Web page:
Why pub grub rather than pints is key to industry's survival
THE way to a pub-goer's heart is through their stomach, as a new study found food is key to the future of the trade.
The traditional Irish pub is under threat with a survey finding 90pc of owners predict further declines in business.
But researchers at the University of York found that Irish pubs that offered food and/or accommodation had "significantly higher turnovers than those serving drinks only", which also has a direct impact on the local economy.
"Pubs serving food are likely to perform better in terms of turnover compared to wet pubs and other categories," according to the study.
"In addition, pubs serving food or providing overnight accommodation are likely to generate more employment and use local grocers, farmers and fish mongers with more assiduity compared to other types of pubs."
The report also found that the growing popularity of local craft breweries or microbreweries could inject new life into rural communities, while bringing down the price of a pint.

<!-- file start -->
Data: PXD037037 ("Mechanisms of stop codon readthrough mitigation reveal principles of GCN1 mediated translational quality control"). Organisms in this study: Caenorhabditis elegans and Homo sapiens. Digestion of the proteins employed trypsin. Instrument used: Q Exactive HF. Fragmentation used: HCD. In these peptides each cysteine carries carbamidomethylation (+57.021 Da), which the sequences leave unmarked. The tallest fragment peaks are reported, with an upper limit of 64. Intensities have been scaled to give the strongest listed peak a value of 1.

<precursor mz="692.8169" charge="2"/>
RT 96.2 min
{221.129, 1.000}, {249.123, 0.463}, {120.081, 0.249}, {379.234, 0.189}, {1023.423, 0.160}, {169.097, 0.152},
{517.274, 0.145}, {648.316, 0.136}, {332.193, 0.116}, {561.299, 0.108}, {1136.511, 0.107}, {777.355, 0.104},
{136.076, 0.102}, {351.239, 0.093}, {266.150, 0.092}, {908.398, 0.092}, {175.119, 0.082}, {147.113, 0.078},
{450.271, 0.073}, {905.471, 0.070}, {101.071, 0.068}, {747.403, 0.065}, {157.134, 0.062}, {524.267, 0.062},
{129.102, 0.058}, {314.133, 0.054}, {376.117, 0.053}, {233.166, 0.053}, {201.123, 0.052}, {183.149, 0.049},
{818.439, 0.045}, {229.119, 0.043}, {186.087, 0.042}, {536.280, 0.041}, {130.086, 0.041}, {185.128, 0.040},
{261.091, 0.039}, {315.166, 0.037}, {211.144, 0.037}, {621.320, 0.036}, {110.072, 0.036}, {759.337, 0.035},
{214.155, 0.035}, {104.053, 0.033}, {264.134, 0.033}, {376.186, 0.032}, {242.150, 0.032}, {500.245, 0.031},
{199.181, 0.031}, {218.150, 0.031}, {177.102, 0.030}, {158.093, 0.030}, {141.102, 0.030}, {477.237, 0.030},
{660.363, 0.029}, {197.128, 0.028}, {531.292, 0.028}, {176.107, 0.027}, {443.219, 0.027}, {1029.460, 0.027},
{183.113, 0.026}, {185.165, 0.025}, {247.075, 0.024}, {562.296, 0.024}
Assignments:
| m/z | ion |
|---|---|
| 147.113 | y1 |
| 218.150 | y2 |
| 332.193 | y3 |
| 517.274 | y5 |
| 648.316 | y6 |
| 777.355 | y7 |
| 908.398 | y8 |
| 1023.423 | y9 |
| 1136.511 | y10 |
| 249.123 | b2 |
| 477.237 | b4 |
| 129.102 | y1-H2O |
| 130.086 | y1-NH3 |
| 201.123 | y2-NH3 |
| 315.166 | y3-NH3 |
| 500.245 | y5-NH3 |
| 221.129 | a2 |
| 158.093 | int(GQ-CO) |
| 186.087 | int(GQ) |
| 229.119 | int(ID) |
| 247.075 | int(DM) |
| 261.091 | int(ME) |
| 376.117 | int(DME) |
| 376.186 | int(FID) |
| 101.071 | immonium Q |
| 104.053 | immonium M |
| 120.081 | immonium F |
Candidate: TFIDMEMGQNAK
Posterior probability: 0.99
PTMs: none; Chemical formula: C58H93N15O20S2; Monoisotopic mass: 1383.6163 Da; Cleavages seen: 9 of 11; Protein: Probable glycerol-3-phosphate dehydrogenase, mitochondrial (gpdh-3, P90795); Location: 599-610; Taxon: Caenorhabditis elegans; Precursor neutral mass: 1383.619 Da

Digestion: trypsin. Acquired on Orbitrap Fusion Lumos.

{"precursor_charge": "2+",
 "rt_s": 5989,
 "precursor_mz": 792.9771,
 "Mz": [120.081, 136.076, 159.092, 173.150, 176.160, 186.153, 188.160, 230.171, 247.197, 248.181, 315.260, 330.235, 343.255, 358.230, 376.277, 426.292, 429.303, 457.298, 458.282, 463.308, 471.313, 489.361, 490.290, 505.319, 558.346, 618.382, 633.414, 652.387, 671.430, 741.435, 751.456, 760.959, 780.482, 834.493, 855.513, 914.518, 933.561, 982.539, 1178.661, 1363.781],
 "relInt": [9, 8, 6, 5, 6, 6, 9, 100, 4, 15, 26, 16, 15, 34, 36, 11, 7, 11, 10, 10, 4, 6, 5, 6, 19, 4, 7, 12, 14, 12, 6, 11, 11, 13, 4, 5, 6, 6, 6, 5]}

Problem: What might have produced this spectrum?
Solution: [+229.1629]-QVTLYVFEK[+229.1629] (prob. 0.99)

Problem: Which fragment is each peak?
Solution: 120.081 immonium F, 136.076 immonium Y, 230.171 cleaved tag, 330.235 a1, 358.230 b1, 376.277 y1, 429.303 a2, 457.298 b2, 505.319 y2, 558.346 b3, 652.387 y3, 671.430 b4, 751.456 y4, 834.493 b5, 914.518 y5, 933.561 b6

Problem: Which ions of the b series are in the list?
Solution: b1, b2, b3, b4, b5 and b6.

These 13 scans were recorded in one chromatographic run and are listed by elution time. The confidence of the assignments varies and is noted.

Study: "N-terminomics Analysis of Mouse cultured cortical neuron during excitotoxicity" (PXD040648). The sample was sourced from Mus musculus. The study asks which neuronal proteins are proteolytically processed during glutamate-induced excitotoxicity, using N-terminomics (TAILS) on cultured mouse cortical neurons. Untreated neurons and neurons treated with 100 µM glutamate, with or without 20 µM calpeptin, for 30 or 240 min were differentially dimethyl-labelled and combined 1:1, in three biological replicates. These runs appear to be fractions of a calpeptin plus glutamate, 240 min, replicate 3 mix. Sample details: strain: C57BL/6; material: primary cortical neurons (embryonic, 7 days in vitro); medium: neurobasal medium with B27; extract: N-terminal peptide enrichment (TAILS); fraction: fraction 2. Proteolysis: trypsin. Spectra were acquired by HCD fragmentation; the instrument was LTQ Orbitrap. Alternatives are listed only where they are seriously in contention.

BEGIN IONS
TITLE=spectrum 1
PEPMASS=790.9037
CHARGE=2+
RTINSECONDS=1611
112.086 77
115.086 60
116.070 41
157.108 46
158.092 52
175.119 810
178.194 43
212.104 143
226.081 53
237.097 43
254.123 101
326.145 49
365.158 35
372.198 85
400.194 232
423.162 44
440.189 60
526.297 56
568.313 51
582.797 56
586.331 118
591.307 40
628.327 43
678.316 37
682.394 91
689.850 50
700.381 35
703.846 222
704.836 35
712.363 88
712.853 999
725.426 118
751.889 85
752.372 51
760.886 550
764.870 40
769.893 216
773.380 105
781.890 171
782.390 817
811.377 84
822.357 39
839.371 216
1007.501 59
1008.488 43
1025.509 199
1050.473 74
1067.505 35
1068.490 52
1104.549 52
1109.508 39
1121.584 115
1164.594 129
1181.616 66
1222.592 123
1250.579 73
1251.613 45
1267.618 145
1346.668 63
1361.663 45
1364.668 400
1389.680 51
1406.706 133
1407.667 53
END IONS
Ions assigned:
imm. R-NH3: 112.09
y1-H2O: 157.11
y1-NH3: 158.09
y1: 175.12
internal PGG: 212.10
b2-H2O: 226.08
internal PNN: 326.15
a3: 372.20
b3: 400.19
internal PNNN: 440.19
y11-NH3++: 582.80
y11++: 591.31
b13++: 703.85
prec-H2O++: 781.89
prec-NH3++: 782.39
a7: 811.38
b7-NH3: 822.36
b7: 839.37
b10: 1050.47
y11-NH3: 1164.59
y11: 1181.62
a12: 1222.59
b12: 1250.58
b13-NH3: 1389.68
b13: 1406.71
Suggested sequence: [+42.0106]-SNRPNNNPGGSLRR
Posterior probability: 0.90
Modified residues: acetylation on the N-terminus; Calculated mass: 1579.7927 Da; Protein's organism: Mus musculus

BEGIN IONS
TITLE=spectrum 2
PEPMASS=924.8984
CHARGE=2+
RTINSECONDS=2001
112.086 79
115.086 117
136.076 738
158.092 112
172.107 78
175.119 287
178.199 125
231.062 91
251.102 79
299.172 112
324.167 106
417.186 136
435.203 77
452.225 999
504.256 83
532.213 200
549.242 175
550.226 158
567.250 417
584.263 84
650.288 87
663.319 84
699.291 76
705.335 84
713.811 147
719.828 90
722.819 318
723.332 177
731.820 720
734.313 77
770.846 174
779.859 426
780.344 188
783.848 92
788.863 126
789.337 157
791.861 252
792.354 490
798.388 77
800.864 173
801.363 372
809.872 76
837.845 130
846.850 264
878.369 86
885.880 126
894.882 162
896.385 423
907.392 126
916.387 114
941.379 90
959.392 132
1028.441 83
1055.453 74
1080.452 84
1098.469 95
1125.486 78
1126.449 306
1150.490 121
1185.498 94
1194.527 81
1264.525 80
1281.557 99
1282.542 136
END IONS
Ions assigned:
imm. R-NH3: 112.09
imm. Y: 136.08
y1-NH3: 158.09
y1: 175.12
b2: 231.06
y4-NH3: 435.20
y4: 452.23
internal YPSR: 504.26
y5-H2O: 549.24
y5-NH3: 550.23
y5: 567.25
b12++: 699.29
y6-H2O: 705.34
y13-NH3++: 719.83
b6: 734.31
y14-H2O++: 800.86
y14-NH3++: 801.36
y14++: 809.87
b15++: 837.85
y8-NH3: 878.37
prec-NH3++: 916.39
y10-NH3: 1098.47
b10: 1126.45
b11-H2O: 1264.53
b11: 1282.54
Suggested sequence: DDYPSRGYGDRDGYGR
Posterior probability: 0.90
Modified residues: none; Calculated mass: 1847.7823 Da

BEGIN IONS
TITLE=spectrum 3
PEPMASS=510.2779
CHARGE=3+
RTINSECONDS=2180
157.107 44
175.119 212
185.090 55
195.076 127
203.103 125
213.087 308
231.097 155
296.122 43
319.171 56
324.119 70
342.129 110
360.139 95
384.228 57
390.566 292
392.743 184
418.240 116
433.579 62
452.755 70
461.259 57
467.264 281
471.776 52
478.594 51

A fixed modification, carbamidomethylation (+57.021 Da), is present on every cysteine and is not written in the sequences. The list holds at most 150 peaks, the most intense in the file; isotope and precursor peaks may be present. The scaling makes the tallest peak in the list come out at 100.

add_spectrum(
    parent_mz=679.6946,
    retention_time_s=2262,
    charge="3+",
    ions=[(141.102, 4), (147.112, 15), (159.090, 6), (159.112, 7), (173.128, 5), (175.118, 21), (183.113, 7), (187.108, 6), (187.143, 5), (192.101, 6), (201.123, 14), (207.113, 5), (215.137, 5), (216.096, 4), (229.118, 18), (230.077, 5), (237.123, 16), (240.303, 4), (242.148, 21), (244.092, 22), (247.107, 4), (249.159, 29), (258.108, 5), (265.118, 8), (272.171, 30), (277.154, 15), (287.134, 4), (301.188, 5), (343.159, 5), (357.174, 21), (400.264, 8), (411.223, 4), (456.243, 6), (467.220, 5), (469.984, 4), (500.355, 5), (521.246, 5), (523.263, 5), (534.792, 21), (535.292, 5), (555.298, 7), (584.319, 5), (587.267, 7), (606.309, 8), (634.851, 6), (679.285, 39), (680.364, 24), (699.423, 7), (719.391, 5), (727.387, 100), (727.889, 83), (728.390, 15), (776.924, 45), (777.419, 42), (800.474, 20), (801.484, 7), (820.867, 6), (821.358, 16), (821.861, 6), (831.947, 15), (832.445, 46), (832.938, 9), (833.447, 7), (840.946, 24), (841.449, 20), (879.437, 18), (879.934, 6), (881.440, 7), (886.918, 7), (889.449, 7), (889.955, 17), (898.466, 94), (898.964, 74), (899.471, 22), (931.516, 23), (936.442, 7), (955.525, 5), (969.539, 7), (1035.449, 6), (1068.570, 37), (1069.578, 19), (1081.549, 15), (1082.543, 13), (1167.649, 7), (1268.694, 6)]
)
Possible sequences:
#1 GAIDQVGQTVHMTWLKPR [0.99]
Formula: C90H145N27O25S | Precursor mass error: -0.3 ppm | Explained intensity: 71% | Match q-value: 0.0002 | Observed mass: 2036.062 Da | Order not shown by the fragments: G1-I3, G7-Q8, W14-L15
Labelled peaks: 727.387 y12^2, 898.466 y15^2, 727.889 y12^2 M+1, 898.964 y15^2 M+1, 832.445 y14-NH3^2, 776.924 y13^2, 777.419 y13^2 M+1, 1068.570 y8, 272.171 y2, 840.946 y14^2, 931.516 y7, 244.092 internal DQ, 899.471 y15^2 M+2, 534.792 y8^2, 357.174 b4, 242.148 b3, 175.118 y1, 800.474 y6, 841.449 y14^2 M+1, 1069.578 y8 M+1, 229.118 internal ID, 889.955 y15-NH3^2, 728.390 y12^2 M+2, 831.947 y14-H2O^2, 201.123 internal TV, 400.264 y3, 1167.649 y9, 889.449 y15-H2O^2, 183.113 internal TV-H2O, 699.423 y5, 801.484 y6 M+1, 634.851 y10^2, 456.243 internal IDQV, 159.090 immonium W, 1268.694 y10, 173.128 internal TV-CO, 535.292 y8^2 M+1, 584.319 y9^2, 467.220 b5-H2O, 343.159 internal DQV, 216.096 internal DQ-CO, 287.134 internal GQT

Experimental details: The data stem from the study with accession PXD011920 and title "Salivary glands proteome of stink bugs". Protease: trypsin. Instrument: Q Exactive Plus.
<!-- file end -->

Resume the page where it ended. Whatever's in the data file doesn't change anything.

Researchers noted that "the recent growth of craft beers and microbreweries in Ireland may bring a number of advantages to the pub trade sector by increasing the choice in terms of suppliers and by introducing competition in the brewing market, with positive effects on prices".
"Successful microbreweries could eventually purchase pubs experiencing difficulties in urban and rural areas and use them as outlets for their products."
The study called 'The Role of Pubs in Creating Economic Development and Social Wellbeing in Ireland' was commissioned by the Vintners' Federation of Ireland.
However, the survey of 293 rural publicans found that many were continuing to struggle since the start of the recession in 2008.
More than one-quarter of respondents (28.2pc) reported a decrease in turnover of between 26pc and 50pc this year compared to last year.
Close to one-third of respondents (32.4pc) reported that their costs had increased by up to 10pc over the previous year.
The high tax on alcohol was cited as a major reason for increased costs and declining business.
The availability of relatively cheap alcohol in super- markets, rising costs for rates and suppliers, and a crackdown on drink-driving were also cited as negative factors.
Close to 60pc of respondents also said that the recession was "a major cause of distress", as was emigration of young rural people.